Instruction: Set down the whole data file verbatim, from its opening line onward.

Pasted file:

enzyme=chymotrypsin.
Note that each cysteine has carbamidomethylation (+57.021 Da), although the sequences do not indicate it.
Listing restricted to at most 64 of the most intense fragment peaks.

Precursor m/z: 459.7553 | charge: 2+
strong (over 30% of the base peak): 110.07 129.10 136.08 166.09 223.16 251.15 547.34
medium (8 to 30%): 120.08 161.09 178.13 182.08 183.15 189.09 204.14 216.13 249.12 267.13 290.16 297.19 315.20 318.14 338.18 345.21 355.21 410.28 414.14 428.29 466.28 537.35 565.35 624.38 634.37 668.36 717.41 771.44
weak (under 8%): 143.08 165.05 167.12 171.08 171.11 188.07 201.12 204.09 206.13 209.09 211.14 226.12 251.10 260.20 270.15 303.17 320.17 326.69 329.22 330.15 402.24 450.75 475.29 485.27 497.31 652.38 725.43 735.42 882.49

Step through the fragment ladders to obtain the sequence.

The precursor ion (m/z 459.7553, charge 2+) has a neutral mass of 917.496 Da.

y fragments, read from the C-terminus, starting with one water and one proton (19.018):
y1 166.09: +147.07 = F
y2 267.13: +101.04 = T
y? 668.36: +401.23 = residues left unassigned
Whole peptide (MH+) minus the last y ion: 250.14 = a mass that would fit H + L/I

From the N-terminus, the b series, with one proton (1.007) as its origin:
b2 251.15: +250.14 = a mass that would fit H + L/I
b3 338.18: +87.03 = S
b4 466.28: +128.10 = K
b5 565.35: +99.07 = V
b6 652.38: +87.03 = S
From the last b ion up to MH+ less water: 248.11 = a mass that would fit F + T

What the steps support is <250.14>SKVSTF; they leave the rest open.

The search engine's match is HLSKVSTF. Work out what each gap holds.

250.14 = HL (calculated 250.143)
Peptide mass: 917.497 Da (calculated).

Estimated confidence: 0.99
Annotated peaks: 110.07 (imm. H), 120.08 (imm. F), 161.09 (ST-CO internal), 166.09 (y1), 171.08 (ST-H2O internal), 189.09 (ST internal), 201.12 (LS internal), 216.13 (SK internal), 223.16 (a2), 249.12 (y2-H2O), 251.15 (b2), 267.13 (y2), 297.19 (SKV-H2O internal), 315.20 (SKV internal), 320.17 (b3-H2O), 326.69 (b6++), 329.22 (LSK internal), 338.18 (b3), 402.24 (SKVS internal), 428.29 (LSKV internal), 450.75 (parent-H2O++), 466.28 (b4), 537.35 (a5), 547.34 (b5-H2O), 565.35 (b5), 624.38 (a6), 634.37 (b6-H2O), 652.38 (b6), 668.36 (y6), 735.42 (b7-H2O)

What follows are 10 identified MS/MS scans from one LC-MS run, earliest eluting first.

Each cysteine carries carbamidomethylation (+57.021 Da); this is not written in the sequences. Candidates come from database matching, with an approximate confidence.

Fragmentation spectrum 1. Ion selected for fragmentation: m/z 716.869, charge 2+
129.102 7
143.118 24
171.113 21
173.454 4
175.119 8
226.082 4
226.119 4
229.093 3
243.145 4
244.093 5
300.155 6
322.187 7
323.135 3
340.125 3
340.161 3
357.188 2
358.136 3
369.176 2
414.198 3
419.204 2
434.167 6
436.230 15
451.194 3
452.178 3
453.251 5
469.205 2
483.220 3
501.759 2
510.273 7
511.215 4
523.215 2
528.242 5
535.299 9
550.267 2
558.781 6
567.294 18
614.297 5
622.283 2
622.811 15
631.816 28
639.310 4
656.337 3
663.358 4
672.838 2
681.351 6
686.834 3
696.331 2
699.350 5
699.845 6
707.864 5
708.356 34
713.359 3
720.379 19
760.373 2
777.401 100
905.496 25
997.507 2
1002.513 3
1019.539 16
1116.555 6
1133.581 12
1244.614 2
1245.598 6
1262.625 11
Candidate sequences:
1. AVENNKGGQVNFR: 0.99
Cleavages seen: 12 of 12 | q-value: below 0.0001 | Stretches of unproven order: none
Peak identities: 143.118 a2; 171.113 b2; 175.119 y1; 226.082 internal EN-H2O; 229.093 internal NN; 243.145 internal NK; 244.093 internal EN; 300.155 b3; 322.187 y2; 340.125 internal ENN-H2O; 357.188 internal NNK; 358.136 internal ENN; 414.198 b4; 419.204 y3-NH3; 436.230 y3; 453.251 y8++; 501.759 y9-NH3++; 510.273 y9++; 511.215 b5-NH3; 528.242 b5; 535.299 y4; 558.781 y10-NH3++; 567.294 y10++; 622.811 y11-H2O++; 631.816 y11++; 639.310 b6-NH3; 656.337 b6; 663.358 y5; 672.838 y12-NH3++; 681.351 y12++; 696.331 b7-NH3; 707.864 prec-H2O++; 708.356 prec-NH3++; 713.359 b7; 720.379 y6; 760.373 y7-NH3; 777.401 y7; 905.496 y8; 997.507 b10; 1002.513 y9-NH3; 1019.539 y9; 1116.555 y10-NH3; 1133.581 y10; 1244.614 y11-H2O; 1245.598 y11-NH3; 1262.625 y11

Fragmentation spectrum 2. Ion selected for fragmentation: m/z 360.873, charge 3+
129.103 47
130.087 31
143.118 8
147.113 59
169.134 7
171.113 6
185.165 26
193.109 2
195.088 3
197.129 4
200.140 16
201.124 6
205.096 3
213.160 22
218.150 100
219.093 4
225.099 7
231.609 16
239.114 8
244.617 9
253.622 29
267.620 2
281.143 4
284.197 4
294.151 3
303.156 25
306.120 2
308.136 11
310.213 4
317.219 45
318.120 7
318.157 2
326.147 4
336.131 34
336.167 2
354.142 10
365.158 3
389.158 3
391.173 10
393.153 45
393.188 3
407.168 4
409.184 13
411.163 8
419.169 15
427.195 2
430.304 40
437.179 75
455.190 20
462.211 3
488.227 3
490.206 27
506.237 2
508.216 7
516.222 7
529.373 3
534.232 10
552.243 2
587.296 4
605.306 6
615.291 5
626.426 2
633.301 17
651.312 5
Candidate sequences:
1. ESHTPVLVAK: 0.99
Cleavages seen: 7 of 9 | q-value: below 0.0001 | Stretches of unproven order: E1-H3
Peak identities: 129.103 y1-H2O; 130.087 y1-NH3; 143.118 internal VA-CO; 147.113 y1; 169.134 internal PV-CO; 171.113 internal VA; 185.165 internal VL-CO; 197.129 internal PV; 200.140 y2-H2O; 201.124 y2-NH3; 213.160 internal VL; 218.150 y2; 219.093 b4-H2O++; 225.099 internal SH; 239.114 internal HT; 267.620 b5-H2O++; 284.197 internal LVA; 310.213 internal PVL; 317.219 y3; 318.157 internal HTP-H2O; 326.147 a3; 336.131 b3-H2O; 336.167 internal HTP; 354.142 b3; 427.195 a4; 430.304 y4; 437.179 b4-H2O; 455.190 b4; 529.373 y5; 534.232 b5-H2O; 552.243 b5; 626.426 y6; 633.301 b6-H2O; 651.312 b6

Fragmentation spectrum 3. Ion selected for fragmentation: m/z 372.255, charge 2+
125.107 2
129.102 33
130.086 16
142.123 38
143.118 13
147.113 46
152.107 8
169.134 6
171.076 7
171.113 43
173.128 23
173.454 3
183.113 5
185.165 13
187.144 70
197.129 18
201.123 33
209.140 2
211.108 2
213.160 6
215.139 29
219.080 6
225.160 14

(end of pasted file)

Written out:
enzyme=chymotrypsin.
Note that each cysteine has carbamidomethylation (+57.021 Da), although the sequences do not indicate it.
Listing restricted to at most 64 of the most intense fragment peaks.

Precursor m/z: 459.7553 | charge: 2+
strong (over 30% of the base peak): 110.07 129.10 136.08 166.09 223.16 251.15 547.34
medium (8 to 30%): 120.08 161.09 178.13 182.08 183.15 189.09 204.14 216.13 249.12 267.13 290.16 297.19 315.20 318.14 338.18 345.21 355.21 410.28 414.14 428.29 466.28 537.35 565.35 624.38 634.37 668.36 717.41 771.44
weak (under 8%): 143.08 165.05 167.12 171.08 171.11 188.07 201.12 204.09 206.13 209.09 211.14 226.12 251.10 260.20 270.15 303.17 320.17 326.69 329.22 330.15 402.24 450.75 475.29 485.27 497.31 652.38 725.43 735.42 882.49

Step through the fragment ladders to obtain the sequence.

The precursor ion (m/z 459.7553, charge 2+) has a neutral mass of 917.496 Da.

y fragments, read from the C-terminus, starting with one water and one proton (19.018):
y1 166.09: +147.07 = F
y2 267.13: +101.04 = T
y? 668.36: +401.23 = residues left unassigned
Whole peptide (MH+) minus the last y ion: 250.14 = a mass that would fit H + L/I

From the N-terminus, the b series, with one proton (1.007) as its origin:
b2 251.15: +250.14 = a mass that would fit H + L/I
b3 338.18: +87.03 = S
b4 466.28: +128.10 = K
b5 565.35: +99.07 = V
b6 652.38: +87.03 = S
From the last b ion up to MH+ less water: 248.11 = a mass that would fit F + T

What the steps support is <250.14>SKVSTF; they leave the rest open.

The search engine's match is HLSKVSTF. Work out what each gap holds.

250.14 = HL (calculated 250.143)
Peptide mass: 917.497 Da (calculated).

Estimated confidence: 0.99
Annotated peaks: 110.07 (imm. H), 120.08 (imm. F), 161.09 (ST-CO internal), 166.09 (y1), 171.08 (ST-H2O internal), 189.09 (ST internal), 201.12 (LS internal), 216.13 (SK internal), 223.16 (a2), 249.12 (y2-H2O), 251.15 (b2), 267.13 (y2), 297.19 (SKV-H2O internal), 315.20 (SKV internal), 320.17 (b3-H2O), 326.69 (b6++), 329.22 (LSK internal), 338.18 (b3), 402.24 (SKVS internal), 428.29 (LSKV internal), 450.75 (parent-H2O++), 466.28 (b4), 537.35 (a5), 547.34 (b5-H2O), 565.35 (b5), 624.38 (a6), 634.37 (b6-H2O), 652.38 (b6), 668.36 (y6), 735.42 (b7-H2O)

What follows are 10 identified MS/MS scans from one LC-MS run, earliest eluting first.

Each cysteine carries carbamidomethylation (+57.021 Da); this is not written in the sequences. Candidates come from database matching, with an approximate confidence.

Fragmentation spectrum 1. Ion selected for fragmentation: m/z 716.869, charge 2+
129.102 7
143.118 24
171.113 21
173.454 4
175.119 8
226.082 4
226.119 4
229.093 3
243.145 4
244.093 5
300.155 6
322.187 7
323.135 3
340.125 3
340.161 3
357.188 2
358.136 3
369.176 2
414.198 3
419.204 2
434.167 6
436.230 15
451.194 3
452.178 3
453.251 5
469.205 2
483.220 3
501.759 2
510.273 7
511.215 4
523.215 2
528.242 5
535.299 9
550.267 2
558.781 6
567.294 18
614.297 5
622.283 2
622.811 15
631.816 28
639.310 4
656.337 3
663.358 4
672.838 2
681.351 6
686.834 3
696.331 2
699.350 5
699.845 6
707.864 5
708.356 34
713.359 3
720.379 19
760.373 2
777.401 100
905.496 25
997.507 2
1002.513 3
1019.539 16
1116.555 6
1133.581 12
1244.614 2
1245.598 6
1262.625 11
Candidate sequences:
1. AVENNKGGQVNFR: 0.99
Cleavages seen: 12 of 12 | q-value: below 0.0001 | Stretches of unproven order: none
Peak identities: 143.118 a2; 171.113 b2; 175.119 y1; 226.082 internal EN-H2O; 229.093 internal NN; 243.145 internal NK; 244.093 internal EN; 300.155 b3; 322.187 y2; 340.125 internal ENN-H2O; 357.188 internal NNK; 358.136 internal ENN; 414.198 b4; 419.204 y3-NH3; 436.230 y3; 453.251 y8++; 501.759 y9-NH3++; 510.273 y9++; 511.215 b5-NH3; 528.242 b5; 535.299 y4; 558.781 y10-NH3++; 567.294 y10++; 622.811 y11-H2O++; 631.816 y11++; 639.310 b6-NH3; 656.337 b6; 663.358 y5; 672.838 y12-NH3++; 681.351 y12++; 696.331 b7-NH3; 707.864 prec-H2O++; 708.356 prec-NH3++; 713.359 b7; 720.379 y6; 760.373 y7-NH3; 777.401 y7; 905.496 y8; 997.507 b10; 1002.513 y9-NH3; 1019.539 y9; 1116.555 y10-NH3; 1133.581 y10; 1244.614 y11-H2O; 1245.598 y11-NH3; 1262.625 y11

Fragmentation spectrum 2. Ion selected for fragmentation: m/z 360.873, charge 3+
129.103 47
130.087 31
143.118 8
147.113 59
169.134 7
171.113 6
185.165 26
193.109 2
195.088 3
197.129 4
200.140 16
201.124 6
205.096 3
213.160 22
218.150 100
219.093 4
225.099 7
231.609 16
239.114 8
244.617 9
253.622 29
267.620 2
281.143 4
284.197 4
294.151 3
303.156 25
306.120 2
308.136 11
310.213 4
317.219 45
318.120 7
318.157 2
326.147 4
336.131 34
336.167 2
354.142 10
365.158 3
389.158 3
391.173 10
393.153 45
393.188 3
407.168 4
409.184 13
411.163 8
419.169 15
427.195 2
430.304 40
437.179 75
455.190 20
462.211 3
488.227 3
490.206 27
506.237 2
508.216 7
516.222 7
529.373 3
534.232 10
552.243 2
587.296 4
605.306 6
615.291 5
626.426 2
633.301 17
651.312 5
Candidate sequences:
1. ESHTPVLVAK: 0.99
Cleavages seen: 7 of 9 | q-value: below 0.0001 | Stretches of unproven order: E1-H3
Peak identities: 129.103 y1-H2O; 130.087 y1-NH3; 143.118 internal VA-CO; 147.113 y1; 169.134 internal PV-CO; 171.113 internal VA; 185.165 internal VL-CO; 197.129 internal PV; 200.140 y2-H2O; 201.124 y2-NH3; 213.160 internal VL; 218.150 y2; 219.093 b4-H2O++; 225.099 internal SH; 239.114 internal HT; 267.620 b5-H2O++; 284.197 internal LVA; 310.213 internal PVL; 317.219 y3; 318.157 internal HTP-H2O; 326.147 a3; 336.131 b3-H2O; 336.167 internal HTP; 354.142 b3; 427.195 a4; 430.304 y4; 437.179 b4-H2O; 455.190 b4; 529.373 y5; 534.232 b5-H2O; 552.243 b5; 626.426 y6; 633.301 b6-H2O; 651.312 b6

Fragmentation spectrum 3. Ion selected for fragmentation: m/z 372.255, charge 2+
125.107 2
129.102 33
130.086 16
142.123 38
143.118 13
147.113 46
152.107 8
169.134 6
171.076 7
171.113 43
173.128 23
173.454 3
183.113 5
185.165 13
187.144 70
197.129 18
201.123 33
209.140 2
211.108 2
213.160 6
215.139 29
219.080 6
225.160 14